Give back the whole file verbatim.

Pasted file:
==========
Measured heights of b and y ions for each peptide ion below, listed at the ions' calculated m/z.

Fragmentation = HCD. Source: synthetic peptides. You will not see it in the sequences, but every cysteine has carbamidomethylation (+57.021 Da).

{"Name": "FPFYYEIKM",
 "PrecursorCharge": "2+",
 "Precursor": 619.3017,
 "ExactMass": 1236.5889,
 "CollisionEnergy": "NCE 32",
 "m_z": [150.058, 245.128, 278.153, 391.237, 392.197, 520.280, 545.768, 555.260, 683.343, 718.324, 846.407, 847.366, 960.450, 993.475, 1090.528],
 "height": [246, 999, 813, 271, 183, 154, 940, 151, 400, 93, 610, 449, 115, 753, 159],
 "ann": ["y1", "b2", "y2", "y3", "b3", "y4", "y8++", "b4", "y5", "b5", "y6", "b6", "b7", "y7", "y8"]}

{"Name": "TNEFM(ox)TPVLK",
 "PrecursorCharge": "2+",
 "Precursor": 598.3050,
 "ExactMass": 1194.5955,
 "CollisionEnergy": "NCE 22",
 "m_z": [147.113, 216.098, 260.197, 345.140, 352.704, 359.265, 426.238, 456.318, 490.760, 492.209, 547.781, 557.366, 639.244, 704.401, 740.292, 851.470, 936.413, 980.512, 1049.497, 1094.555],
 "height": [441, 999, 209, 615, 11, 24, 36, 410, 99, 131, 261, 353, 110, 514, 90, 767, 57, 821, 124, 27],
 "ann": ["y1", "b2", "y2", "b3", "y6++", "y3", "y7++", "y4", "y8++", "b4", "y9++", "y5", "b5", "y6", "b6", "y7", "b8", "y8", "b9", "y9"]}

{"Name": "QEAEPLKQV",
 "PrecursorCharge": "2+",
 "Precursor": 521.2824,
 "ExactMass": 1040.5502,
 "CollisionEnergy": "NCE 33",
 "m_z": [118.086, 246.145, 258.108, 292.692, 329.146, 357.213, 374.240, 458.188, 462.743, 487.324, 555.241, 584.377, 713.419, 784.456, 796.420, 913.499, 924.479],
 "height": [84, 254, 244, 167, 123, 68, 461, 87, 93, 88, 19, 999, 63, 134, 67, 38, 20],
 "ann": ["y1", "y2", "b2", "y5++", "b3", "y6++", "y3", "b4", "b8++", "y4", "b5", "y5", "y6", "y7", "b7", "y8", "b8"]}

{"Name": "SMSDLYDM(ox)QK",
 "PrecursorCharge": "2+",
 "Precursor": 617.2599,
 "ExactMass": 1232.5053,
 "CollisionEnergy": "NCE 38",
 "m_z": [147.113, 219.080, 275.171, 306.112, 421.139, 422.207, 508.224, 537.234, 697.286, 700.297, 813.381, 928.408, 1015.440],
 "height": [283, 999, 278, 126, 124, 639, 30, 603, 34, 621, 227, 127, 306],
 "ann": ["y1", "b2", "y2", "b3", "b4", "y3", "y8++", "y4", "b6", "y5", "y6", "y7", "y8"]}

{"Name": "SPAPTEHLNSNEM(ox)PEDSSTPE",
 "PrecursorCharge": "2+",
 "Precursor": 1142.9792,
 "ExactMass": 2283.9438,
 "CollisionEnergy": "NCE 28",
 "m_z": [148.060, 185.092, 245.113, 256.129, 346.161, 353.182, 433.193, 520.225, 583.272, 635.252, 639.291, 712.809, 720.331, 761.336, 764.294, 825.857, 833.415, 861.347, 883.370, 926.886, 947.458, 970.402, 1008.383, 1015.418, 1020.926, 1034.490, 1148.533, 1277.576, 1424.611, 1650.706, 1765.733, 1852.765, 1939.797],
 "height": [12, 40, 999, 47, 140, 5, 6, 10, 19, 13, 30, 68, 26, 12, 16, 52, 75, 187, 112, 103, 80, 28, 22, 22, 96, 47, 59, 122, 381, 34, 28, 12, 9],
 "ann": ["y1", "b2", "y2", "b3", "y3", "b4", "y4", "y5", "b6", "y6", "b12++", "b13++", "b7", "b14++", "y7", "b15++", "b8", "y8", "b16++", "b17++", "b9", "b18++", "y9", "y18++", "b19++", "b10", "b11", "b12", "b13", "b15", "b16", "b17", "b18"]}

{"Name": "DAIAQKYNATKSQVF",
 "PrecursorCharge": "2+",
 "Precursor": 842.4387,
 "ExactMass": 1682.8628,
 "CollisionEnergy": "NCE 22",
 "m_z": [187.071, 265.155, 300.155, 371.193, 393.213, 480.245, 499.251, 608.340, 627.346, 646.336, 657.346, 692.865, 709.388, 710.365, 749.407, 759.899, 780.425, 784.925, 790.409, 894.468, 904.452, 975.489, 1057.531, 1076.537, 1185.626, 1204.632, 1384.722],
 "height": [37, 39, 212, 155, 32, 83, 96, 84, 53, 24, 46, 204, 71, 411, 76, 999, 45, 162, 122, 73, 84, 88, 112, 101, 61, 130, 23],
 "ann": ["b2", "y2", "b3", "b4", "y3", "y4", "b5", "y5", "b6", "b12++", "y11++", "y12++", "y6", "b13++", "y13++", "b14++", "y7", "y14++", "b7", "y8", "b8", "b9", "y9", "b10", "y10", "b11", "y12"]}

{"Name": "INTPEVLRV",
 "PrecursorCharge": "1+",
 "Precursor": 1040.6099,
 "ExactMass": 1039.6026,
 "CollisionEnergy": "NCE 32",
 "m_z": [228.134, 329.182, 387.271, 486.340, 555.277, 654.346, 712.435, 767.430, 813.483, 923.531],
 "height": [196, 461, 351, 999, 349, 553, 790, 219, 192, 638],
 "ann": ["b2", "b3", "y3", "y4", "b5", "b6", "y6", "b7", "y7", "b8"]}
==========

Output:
Measured heights of b and y ions for each peptide ion below, listed at the ions' calculated m/z.

Fragmentation = HCD. Source: synthetic peptides. You will not see it in the sequences, but every cysteine has carbamidomethylation (+57.021 Da).

{"Name": "FPFYYEIKM",
 "PrecursorCharge": "2+",
 "Precursor": 619.3017,
 "ExactMass": 1236.5889,
 "CollisionEnergy": "NCE 32",
 "m_z": [150.058, 245.128, 278.153, 391.237, 392.197, 520.280, 545.768, 555.260, 683.343, 718.324, 846.407, 847.366, 960.450, 993.475, 1090.528],
 "height": [246, 999, 813, 271, 183, 154, 940, 151, 400, 93, 610, 449, 115, 753, 159],
 "ann": ["y1", "b2", "y2", "y3", "b3", "y4", "y8++", "b4", "y5", "b5", "y6", "b6", "b7", "y7", "y8"]}

{"Name": "TNEFM(ox)TPVLK",
 "PrecursorCharge": "2+",
 "Precursor": 598.3050,
 "ExactMass": 1194.5955,
 "CollisionEnergy": "NCE 22",
 "m_z": [147.113, 216.098, 260.197, 345.140, 352.704, 359.265, 426.238, 456.318, 490.760, 492.209, 547.781, 557.366, 639.244, 704.401, 740.292, 851.470, 936.413, 980.512, 1049.497, 1094.555],
 "height": [441, 999, 209, 615, 11, 24, 36, 410, 99, 131, 261, 353, 110, 514, 90, 767, 57, 821, 124, 27],
 "ann": ["y1", "b2", "y2", "b3", "y6++", "y3", "y7++", "y4", "y8++", "b4", "y9++", "y5", "b5", "y6", "b6", "y7", "b8", "y8", "b9", "y9"]}

{"Name": "QEAEPLKQV",
 "PrecursorCharge": "2+",
 "Precursor": 521.2824,
 "ExactMass": 1040.5502,
 "CollisionEnergy": "NCE 33",
 "m_z": [118.086, 246.145, 258.108, 292.692, 329.146, 357.213, 374.240, 458.188, 462.743, 487.324, 555.241, 584.377, 713.419, 784.456, 796.420, 913.499, 924.479],
 "height": [84, 254, 244, 167, 123, 68, 461, 87, 93, 88, 19, 999, 63, 134, 67, 38, 20],
 "ann": ["y1", "y2", "b2", "y5++", "b3", "y6++", "y3", "b4", "b8++", "y4", "b5", "y5", "y6", "y7", "b7", "y8", "b8"]}

{"Name": "SMSDLYDM(ox)QK",
 "PrecursorCharge": "2+",
 "Precursor": 617.2599,
 "ExactMass": 1232.5053,
 "CollisionEnergy": "NCE 38",
 "m_z": [147.113, 219.080, 275.171, 306.112, 421.139, 422.207, 508.224, 537.234, 697.286, 700.297, 813.381, 928.408, 1015.440],
 "height": [283, 999, 278, 126, 124, 639, 30, 603, 34, 621, 227, 127, 306],
 "ann": ["y1", "b2", "y2", "b3", "b4", "y3", "y8++", "y4", "b6", "y5", "y6", "y7", "y8"]}

{"Name": "SPAPTEHLNSNEM(ox)PEDSSTPE",
 "PrecursorCharge": "2+",
 "Precursor": 1142.9792,
 "ExactMass": 2283.9438,
 "CollisionEnergy": "NCE 28",
 "m_z": [148.060, 185.092, 245.113, 256.129, 346.161, 353.182, 433.193, 520.225, 583.272, 635.252, 639.291, 712.809, 720.331, 761.336, 764.294, 825.857, 833.415, 861.347, 883.370, 926.886, 947.458, 970.402, 1008.383, 1015.418, 1020.926, 1034.490, 1148.533, 1277.576, 1424.611, 1650.706, 1765.733, 1852.765, 1939.797],
 "height": [12, 40, 999, 47, 140, 5, 6, 10, 19, 13, 30, 68, 26, 12, 16, 52, 75, 187, 112, 103, 80, 28, 22, 22, 96, 47, 59, 122, 381, 34, 28, 12, 9],
 "ann": ["y1", "b2", "y2", "b3", "y3", "b4", "y4", "y5", "b6", "y6", "b12++", "b13++", "b7", "b14++", "y7", "b15++", "b8", "y8", "b16++", "b17++", "b9", "b18++", "y9", "y18++", "b19++", "b10", "b11", "b12", "b13", "b15", "b16", "b17", "b18"]}

{"Name": "DAIAQKYNATKSQVF",
 "PrecursorCharge": "2+",
 "Precursor": 842.4387,
 "ExactMass": 1682.8628,
 "CollisionEnergy": "NCE 22",
 "m_z": [187.071, 265.155, 300.155, 371.193, 393.213, 480.245, 499.251, 608.340, 627.346, 646.336, 657.346, 692.865, 709.388, 710.365, 749.407, 759.899, 780.425, 784.925, 790.409, 894.468, 904.452, 975.489, 1057.531, 1076.537, 1185.626, 1204.632, 1384.722],
 "height": [37, 39, 212, 155, 32, 83, 96, 84, 53, 24, 46, 204, 71, 411, 76, 999, 45, 162, 122, 73, 84, 88, 112, 101, 61, 130, 23],
 "ann": ["b2", "y2", "b3", "b4", "y3", "y4", "b5", "y5", "b6", "b12++", "y11++", "y12++", "y6", "b13++", "y13++", "b14++", "y7", "y14++", "b7", "y8", "b8", "b9", "y9", "b10", "y10", "b11", "y12"]}

{"Name": "INTPEVLRV",
 "PrecursorCharge": "1+",
 "Precursor": 1040.6099,
 "ExactMass": 1039.6026,
 "CollisionEnergy": "NCE 32",
 "m_z": [228.134, 329.182, 387.271, 486.340, 555.277, 654.346, 712.435, 767.430, 813.483, 923.531],
 "height": [196, 461, 351, 999, 349, 553, 790, 219, 192, 638],
 "ann": ["b2", "b3", "y3", "y4", "b5", "b6", "y6", "b7", "y7", "b8"]}